Rising crude oil prices and the rapid growth in travel across the Taiwan Strait will help drive up demand for Boeing Co’s new 737 MAX series aircraft, a company executive said yesterday.
Boeing said it had received orders and commitments for more than 1,000 Boeing 737 MAX planes from 16 airlines since the company launched the single-aisle passenger series in August last year — with 451 orders already guaranteed.
These 16 customers include commercial jet aircraft leasing firm Aviation Capital Group Corp, American Airlines, Southwest Airline and the Indonesian budget carrier Lion Air, Boeing said in a statement.
With fuel prices trending higher, the company expects major global carriers to raise demand for the 737 MAX, Randy Tinseth, vice president of marketing for Boeing, told a press conference in Taipei.
The recent rise in crude oil prices might delay major carriers’ expenditure on new aircraft purchases, Tinseth said, but he remained upbeat about the plane’s long-term prospects.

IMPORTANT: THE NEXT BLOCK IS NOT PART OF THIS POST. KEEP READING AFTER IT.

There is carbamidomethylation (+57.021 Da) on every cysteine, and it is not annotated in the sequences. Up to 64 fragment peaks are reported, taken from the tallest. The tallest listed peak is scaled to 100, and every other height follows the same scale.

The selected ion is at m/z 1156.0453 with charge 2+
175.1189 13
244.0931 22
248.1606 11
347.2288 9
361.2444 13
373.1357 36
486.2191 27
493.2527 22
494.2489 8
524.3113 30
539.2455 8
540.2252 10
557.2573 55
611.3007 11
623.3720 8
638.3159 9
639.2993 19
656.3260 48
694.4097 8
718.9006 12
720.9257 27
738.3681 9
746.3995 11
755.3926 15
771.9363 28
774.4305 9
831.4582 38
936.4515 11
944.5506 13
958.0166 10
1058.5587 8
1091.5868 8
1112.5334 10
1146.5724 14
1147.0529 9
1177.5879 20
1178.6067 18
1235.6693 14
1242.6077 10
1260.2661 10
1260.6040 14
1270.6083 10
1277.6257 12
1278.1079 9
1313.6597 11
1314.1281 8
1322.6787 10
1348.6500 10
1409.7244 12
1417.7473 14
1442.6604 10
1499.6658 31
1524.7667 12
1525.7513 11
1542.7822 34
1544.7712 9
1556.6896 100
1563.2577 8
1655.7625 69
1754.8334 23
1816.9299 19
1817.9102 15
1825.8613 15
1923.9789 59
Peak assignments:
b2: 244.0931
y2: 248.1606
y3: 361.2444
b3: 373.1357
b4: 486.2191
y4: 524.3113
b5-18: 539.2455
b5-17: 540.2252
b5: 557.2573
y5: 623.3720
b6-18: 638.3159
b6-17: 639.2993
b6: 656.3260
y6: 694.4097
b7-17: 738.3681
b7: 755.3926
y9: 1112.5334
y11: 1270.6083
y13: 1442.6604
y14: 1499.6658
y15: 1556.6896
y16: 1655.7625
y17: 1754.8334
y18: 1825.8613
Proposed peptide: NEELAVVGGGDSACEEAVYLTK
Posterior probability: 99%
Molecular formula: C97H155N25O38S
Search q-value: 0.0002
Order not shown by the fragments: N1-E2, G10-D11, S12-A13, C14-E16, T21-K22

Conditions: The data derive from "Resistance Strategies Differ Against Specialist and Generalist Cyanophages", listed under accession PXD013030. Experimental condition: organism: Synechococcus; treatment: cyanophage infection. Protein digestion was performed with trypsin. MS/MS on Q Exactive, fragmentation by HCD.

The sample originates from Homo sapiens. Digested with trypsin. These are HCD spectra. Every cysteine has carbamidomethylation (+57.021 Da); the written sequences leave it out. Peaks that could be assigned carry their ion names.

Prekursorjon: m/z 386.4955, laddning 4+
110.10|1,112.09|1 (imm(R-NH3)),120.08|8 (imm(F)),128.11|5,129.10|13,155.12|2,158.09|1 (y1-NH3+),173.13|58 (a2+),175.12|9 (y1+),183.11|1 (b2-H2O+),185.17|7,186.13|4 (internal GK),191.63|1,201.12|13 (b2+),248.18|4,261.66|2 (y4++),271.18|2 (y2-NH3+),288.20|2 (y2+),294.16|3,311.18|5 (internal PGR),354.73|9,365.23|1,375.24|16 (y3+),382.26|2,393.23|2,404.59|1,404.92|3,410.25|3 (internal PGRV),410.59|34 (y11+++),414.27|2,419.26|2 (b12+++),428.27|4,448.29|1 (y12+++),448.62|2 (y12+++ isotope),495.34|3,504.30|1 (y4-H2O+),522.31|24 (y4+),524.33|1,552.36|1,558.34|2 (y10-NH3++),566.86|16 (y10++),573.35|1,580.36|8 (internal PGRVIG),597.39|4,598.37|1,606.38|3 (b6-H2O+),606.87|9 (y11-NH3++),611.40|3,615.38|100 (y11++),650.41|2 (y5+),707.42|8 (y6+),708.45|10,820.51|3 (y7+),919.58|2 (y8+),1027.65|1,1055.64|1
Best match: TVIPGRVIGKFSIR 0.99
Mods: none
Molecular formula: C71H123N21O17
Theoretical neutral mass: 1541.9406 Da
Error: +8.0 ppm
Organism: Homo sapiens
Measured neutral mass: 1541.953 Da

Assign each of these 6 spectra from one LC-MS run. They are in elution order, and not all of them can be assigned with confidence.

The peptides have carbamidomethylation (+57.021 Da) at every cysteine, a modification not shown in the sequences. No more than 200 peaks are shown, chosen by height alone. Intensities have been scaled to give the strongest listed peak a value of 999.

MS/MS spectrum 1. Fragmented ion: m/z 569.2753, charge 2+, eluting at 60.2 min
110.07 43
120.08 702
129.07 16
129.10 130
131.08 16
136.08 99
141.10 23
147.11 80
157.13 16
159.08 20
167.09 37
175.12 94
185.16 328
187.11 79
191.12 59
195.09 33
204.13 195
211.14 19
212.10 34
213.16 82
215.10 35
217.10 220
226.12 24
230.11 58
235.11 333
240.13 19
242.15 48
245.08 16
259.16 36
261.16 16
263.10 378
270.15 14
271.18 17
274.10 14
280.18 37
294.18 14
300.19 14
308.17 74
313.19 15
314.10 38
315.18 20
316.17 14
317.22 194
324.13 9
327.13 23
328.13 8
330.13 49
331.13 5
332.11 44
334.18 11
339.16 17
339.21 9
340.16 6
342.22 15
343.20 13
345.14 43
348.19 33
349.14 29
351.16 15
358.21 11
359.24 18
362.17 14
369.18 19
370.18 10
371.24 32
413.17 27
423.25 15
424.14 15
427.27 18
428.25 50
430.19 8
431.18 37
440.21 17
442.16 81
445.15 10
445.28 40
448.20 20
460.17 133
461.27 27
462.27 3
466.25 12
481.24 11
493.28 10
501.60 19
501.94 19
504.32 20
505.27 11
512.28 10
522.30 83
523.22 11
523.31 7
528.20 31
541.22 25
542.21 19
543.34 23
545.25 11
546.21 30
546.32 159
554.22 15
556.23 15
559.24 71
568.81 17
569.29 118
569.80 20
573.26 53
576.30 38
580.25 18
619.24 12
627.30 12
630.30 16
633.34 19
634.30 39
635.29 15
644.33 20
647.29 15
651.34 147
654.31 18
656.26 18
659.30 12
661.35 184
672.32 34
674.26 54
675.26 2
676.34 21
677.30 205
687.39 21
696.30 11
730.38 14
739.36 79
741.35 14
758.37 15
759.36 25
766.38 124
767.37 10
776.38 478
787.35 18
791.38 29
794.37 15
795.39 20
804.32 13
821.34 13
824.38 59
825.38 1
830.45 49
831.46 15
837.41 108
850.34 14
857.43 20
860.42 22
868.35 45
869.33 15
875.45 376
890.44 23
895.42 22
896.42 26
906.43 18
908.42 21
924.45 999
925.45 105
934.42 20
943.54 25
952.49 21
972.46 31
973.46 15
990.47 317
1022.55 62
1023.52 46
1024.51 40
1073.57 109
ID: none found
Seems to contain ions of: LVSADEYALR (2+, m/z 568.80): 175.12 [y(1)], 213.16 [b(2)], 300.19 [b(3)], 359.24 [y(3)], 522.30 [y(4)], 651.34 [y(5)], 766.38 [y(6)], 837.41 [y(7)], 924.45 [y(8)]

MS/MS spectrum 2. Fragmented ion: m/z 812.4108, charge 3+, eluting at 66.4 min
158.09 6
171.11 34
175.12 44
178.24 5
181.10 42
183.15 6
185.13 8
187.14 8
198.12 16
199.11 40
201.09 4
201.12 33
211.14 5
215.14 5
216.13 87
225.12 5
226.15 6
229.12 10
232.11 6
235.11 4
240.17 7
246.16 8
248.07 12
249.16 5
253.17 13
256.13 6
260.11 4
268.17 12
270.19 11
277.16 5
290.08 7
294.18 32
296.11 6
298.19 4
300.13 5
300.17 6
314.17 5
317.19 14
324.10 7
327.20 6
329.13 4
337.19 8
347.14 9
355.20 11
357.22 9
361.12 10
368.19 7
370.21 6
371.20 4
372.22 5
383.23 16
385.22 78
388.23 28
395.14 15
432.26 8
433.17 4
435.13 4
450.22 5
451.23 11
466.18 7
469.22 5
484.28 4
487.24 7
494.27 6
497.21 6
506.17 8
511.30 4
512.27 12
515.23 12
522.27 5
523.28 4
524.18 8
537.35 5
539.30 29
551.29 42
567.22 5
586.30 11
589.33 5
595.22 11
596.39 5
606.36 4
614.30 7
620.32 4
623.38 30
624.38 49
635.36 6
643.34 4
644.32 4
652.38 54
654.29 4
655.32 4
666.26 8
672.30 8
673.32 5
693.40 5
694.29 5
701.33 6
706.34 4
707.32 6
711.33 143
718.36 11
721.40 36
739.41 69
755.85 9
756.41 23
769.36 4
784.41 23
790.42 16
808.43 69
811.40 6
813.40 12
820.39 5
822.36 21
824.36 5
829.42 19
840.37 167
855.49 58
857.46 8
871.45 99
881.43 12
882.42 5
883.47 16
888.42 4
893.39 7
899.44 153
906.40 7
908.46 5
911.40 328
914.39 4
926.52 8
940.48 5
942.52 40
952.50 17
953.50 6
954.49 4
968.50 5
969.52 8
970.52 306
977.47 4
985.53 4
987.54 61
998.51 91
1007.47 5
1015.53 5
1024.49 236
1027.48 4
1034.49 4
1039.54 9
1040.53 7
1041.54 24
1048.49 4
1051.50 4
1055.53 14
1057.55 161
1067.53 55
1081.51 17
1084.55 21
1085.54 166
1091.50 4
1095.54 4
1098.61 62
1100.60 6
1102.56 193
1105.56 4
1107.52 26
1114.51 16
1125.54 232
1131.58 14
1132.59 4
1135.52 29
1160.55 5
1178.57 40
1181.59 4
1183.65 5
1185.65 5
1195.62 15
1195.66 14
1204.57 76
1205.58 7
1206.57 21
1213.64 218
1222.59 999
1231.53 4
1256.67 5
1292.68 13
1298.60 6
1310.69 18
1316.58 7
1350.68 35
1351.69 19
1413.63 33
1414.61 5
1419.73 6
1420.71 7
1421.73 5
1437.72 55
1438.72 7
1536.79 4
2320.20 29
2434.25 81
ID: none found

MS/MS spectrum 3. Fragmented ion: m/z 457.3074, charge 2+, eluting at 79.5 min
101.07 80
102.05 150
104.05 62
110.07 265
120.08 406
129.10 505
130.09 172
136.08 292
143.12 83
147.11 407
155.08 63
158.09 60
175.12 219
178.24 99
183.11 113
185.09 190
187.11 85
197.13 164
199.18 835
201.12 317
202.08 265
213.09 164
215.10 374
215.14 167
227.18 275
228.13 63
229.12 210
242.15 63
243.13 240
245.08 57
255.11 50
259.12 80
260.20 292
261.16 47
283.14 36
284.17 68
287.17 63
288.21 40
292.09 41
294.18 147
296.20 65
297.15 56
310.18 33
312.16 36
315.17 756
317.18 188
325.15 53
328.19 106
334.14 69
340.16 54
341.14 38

The 737 MAX burns fuel at a rate that is 10 to 12 percent lower than today’s most fuel-efficient single-aisle airplanes, such as the 737 Next Generation, Tinseth said.
Every 2 percent improvement in fuel efficiency translates into savings of about US$1 million for an air carrier, Tinseth said, citing company data.
“The 737 MAX will have the lowest operating costs in the single-aisle segment, with a 7 percent advantage per seat over the competition in the future,” he said.
In addition, Boeing expects passenger airlines to rely primarily on single-aisle airplanes to serve not only cross-strait routes, but also many other intra-Asian routes.
The company estimates that the global airline industry will order an additional 33,500 aircraft by 2030, with 23,370 of them — accounting for about 70 percent of total orders — being single-aisle aircraft.
In value terms, total orders are estimated to reach US$4 trillion, with single-aisle planes contributing US$1.95 trillion, the company statement said.
Currently, the development of the Boeing 737 MAX is on schedule to reach firm configuration of the airplane next year, its first flight in 2016 and commercial delivery in 2017, the statement said.
“The first 737 MAX aircraft is set to be delivered to Southwest Airlines in 2017,” Tinseth said.
Boeing said Taiwan could rank among its top 20 buyers, given strong demand to fill expanding cross-strait routes and local airlines’ move to upgrade their fleet.